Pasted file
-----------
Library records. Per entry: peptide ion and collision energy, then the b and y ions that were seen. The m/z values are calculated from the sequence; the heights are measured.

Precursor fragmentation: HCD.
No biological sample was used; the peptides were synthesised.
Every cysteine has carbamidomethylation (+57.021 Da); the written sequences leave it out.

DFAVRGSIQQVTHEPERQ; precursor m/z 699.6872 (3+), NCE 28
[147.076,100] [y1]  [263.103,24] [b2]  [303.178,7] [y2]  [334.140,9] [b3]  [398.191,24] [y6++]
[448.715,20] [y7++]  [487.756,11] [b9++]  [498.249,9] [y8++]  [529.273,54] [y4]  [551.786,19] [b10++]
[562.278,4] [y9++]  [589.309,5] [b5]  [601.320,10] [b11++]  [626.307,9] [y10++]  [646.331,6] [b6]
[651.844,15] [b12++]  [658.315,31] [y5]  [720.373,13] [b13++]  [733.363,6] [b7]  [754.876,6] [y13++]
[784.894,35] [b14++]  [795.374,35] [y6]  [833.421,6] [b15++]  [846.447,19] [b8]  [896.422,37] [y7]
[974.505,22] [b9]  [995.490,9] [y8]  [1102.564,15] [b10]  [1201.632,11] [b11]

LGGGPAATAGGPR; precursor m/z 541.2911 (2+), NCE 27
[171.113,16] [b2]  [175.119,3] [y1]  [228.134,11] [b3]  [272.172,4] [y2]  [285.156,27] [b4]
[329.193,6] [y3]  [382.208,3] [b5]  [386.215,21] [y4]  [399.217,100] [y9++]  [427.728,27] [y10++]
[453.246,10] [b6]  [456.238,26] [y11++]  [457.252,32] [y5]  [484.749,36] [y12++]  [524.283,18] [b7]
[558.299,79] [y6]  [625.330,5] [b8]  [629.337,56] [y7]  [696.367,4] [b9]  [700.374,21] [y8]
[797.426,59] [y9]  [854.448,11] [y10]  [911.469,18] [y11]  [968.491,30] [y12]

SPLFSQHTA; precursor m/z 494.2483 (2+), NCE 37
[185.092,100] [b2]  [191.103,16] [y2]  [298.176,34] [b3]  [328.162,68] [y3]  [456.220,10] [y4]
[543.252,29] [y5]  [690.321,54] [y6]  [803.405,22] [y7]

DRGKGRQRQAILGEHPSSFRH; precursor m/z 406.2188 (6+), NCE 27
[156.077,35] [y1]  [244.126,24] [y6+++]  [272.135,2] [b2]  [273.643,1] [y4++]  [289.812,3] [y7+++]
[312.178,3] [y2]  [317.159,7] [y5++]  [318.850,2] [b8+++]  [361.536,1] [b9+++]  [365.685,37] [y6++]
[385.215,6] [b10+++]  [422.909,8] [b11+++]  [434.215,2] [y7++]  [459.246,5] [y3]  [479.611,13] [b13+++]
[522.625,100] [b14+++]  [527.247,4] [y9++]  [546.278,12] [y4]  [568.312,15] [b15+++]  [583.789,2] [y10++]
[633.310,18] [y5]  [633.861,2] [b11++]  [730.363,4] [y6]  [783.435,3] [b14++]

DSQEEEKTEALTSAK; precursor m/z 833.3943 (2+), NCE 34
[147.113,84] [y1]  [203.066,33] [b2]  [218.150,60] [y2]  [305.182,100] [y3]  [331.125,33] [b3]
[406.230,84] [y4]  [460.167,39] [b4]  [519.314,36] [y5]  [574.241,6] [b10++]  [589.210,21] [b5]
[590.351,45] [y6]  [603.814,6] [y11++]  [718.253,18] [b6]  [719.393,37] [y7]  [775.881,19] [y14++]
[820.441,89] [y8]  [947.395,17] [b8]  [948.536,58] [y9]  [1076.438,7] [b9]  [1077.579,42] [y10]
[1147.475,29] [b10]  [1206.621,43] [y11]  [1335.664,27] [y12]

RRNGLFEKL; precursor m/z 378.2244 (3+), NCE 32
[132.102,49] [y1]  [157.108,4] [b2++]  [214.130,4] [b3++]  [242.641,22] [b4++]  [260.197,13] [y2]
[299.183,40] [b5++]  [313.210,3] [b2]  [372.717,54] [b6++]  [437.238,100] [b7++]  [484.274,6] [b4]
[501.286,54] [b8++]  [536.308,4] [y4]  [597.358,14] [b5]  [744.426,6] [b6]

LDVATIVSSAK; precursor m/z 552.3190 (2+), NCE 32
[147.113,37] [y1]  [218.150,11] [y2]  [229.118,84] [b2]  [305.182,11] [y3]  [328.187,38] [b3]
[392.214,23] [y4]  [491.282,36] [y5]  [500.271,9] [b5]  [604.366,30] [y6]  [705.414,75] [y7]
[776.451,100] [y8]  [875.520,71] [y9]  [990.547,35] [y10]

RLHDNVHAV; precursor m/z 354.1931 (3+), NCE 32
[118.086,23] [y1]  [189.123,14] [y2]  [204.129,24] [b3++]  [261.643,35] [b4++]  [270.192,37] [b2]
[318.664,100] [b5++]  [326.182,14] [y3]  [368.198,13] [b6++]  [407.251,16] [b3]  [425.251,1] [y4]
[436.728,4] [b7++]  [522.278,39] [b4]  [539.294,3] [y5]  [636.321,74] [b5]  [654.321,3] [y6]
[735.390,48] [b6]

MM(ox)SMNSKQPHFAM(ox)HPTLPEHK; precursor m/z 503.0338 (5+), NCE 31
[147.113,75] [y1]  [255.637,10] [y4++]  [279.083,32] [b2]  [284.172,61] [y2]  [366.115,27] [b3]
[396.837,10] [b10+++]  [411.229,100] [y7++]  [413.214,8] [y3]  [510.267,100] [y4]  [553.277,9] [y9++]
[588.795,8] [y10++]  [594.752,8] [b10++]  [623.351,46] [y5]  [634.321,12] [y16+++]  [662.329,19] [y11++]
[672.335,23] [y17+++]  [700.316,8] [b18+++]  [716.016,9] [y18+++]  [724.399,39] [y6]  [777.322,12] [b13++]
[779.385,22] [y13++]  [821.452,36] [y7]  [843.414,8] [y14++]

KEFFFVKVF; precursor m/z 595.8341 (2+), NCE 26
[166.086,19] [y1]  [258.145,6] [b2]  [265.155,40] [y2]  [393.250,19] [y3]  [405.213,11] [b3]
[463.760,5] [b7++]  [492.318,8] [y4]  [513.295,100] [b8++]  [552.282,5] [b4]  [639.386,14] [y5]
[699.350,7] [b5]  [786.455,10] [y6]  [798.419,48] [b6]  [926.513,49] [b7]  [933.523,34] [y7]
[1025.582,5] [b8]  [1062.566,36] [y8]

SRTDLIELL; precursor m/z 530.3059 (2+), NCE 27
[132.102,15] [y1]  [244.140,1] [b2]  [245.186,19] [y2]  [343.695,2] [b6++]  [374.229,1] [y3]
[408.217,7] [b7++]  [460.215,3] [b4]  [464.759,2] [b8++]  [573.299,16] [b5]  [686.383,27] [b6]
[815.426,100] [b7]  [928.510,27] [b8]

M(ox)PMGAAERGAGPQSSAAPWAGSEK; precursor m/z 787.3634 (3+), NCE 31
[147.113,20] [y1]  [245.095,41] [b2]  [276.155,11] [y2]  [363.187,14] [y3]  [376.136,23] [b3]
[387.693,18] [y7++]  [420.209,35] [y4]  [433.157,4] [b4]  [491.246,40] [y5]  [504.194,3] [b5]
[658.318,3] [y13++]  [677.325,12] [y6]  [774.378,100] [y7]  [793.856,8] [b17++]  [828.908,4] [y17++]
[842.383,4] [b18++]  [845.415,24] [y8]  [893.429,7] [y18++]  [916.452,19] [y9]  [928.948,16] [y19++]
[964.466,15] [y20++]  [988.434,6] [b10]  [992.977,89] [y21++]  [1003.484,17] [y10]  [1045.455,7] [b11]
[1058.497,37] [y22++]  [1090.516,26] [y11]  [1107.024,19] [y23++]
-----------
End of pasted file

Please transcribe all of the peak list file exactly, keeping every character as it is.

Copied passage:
Library records. Per entry: peptide ion and collision energy, then the b and y ions that were seen. The m/z values are calculated from the sequence; the heights are measured.

Precursor fragmentation: HCD.
No biological sample was used; the peptides were synthesised.
Every cysteine has carbamidomethylation (+57.021 Da); the written sequences leave it out.

DFAVRGSIQQVTHEPERQ; precursor m/z 699.6872 (3+), NCE 28
[147.076,100] [y1]  [263.103,24] [b2]  [303.178,7] [y2]  [334.140,9] [b3]  [398.191,24] [y6++]
[448.715,20] [y7++]  [487.756,11] [b9++]  [498.249,9] [y8++]  [529.273,54] [y4]  [551.786,19] [b10++]
[562.278,4] [y9++]  [589.309,5] [b5]  [601.320,10] [b11++]  [626.307,9] [y10++]  [646.331,6] [b6]
[651.844,15] [b12++]  [658.315,31] [y5]  [720.373,13] [b13++]  [733.363,6] [b7]  [754.876,6] [y13++]
[784.894,35] [b14++]  [795.374,35] [y6]  [833.421,6] [b15++]  [846.447,19] [b8]  [896.422,37] [y7]
[974.505,22] [b9]  [995.490,9] [y8]  [1102.564,15] [b10]  [1201.632,11] [b11]

LGGGPAATAGGPR; precursor m/z 541.2911 (2+), NCE 27
[171.113,16] [b2]  [175.119,3] [y1]  [228.134,11] [b3]  [272.172,4] [y2]  [285.156,27] [b4]
[329.193,6] [y3]  [382.208,3] [b5]  [386.215,21] [y4]  [399.217,100] [y9++]  [427.728,27] [y10++]
[453.246,10] [b6]  [456.238,26] [y11++]  [457.252,32] [y5]  [484.749,36] [y12++]  [524.283,18] [b7]
[558.299,79] [y6]  [625.330,5] [b8]  [629.337,56] [y7]  [696.367,4] [b9]  [700.374,21] [y8]
[797.426,59] [y9]  [854.448,11] [y10]  [911.469,18] [y11]  [968.491,30] [y12]

SPLFSQHTA; precursor m/z 494.2483 (2+), NCE 37
[185.092,100] [b2]  [191.103,16] [y2]  [298.176,34] [b3]  [328.162,68] [y3]  [456.220,10] [y4]
[543.252,29] [y5]  [690.321,54] [y6]  [803.405,22] [y7]

DRGKGRQRQAILGEHPSSFRH; precursor m/z 406.2188 (6+), NCE 27
[156.077,35] [y1]  [244.126,24] [y6+++]  [272.135,2] [b2]  [273.643,1] [y4++]  [289.812,3] [y7+++]
[312.178,3] [y2]  [317.159,7] [y5++]  [318.850,2] [b8+++]  [361.536,1] [b9+++]  [365.685,37] [y6++]
[385.215,6] [b10+++]  [422.909,8] [b11+++]  [434.215,2] [y7++]  [459.246,5] [y3]  [479.611,13] [b13+++]
[522.625,100] [b14+++]  [527.247,4] [y9++]  [546.278,12] [y4]  [568.312,15] [b15+++]  [583.789,2] [y10++]
[633.310,18] [y5]  [633.861,2] [b11++]  [730.363,4] [y6]  [783.435,3] [b14++]

DSQEEEKTEALTSAK; precursor m/z 833.3943 (2+), NCE 34
[147.113,84] [y1]  [203.066,33] [b2]  [218.150,60] [y2]  [305.182,100] [y3]  [331.125,33] [b3]
[406.230,84] [y4]  [460.167,39] [b4]  [519.314,36] [y5]  [574.241,6] [b10++]  [589.210,21] [b5]
[590.351,45] [y6]  [603.814,6] [y11++]  [718.253,18] [b6]  [719.393,37] [y7]  [775.881,19] [y14++]
[820.441,89] [y8]  [947.395,17] [b8]  [948.536,58] [y9]  [1076.438,7] [b9]  [1077.579,42] [y10]
[1147.475,29] [b10]  [1206.621,43] [y11]  [1335.664,27] [y12]

RRNGLFEKL; precursor m/z 378.2244 (3+), NCE 32
[132.102,49] [y1]  [157.108,4] [b2++]  [214.130,4] [b3++]  [242.641,22] [b4++]  [260.197,13] [y2]
[299.183,40] [b5++]  [313.210,3] [b2]  [372.717,54] [b6++]  [437.238,100] [b7++]  [484.274,6] [b4]
[501.286,54] [b8++]  [536.308,4] [y4]  [597.358,14] [b5]  [744.426,6] [b6]

LDVATIVSSAK; precursor m/z 552.3190 (2+), NCE 32
[147.113,37] [y1]  [218.150,11] [y2]  [229.118,84] [b2]  [305.182,11] [y3]  [328.187,38] [b3]
[392.214,23] [y4]  [491.282,36] [y5]  [500.271,9] [b5]  [604.366,30] [y6]  [705.414,75] [y7]
[776.451,100] [y8]  [875.520,71] [y9]  [990.547,35] [y10]

RLHDNVHAV; precursor m/z 354.1931 (3+), NCE 32
[118.086,23] [y1]  [189.123,14] [y2]  [204.129,24] [b3++]  [261.643,35] [b4++]  [270.192,37] [b2]
[318.664,100] [b5++]  [326.182,14] [y3]  [368.198,13] [b6++]  [407.251,16] [b3]  [425.251,1] [y4]
[436.728,4] [b7++]  [522.278,39] [b4]  [539.294,3] [y5]  [636.321,74] [b5]  [654.321,3] [y6]
[735.390,48] [b6]

MM(ox)SMNSKQPHFAM(ox)HPTLPEHK; precursor m/z 503.0338 (5+), NCE 31
[147.113,75] [y1]  [255.637,10] [y4++]  [279.083,32] [b2]  [284.172,61] [y2]  [366.115,27] [b3]
[396.837,10] [b10+++]  [411.229,100] [y7++]  [413.214,8] [y3]  [510.267,100] [y4]  [553.277,9] [y9++]
[588.795,8] [y10++]  [594.752,8] [b10++]  [623.351,46] [y5]  [634.321,12] [y16+++]  [662.329,19] [y11++]
[672.335,23] [y17+++]  [700.316,8] [b18+++]  [716.016,9] [y18+++]  [724.399,39] [y6]  [777.322,12] [b13++]
[779.385,22] [y13++]  [821.452,36] [y7]  [843.414,8] [y14++]

KEFFFVKVF; precursor m/z 595.8341 (2+), NCE 26
[166.086,19] [y1]  [258.145,6] [b2]  [265.155,40] [y2]  [393.250,19] [y3]  [405.213,11] [b3]
[463.760,5] [b7++]  [492.318,8] [y4]  [513.295,100] [b8++]  [552.282,5] [b4]  [639.386,14] [y5]
[699.350,7] [b5]  [786.455,10] [y6]  [798.419,48] [b6]  [926.513,49] [b7]  [933.523,34] [y7]
[1025.582,5] [b8]  [1062.566,36] [y8]

SRTDLIELL; precursor m/z 530.3059 (2+), NCE 27
[132.102,15] [y1]  [244.140,1] [b2]  [245.186,19] [y2]  [343.695,2] [b6++]  [374.229,1] [y3]
[408.217,7] [b7++]  [460.215,3] [b4]  [464.759,2] [b8++]  [573.299,16] [b5]  [686.383,27] [b6]
[815.426,100] [b7]  [928.510,27] [b8]

M(ox)PMGAAERGAGPQSSAAPWAGSEK; precursor m/z 787.3634 (3+), NCE 31
[147.113,20] [y1]  [245.095,41] [b2]  [276.155,11] [y2]  [363.187,14] [y3]  [376.136,23] [b3]
[387.693,18] [y7++]  [420.209,35] [y4]  [433.157,4] [b4]  [491.246,40] [y5]  [504.194,3] [b5]
[658.318,3] [y13++]  [677.325,12] [y6]  [774.378,100] [y7]  [793.856,8] [b17++]  [828.908,4] [y17++]
[842.383,4] [b18++]  [845.415,24] [y8]  [893.429,7] [y18++]  [916.452,19] [y9]  [928.948,16] [y19++]
[964.466,15] [y20++]  [988.434,6] [b10]  [992.977,89] [y21++]  [1003.484,17] [y10]  [1045.455,7] [b11]
[1058.497,37] [y22++]  [1090.516,26] [y11]  [1107.024,19] [y23++]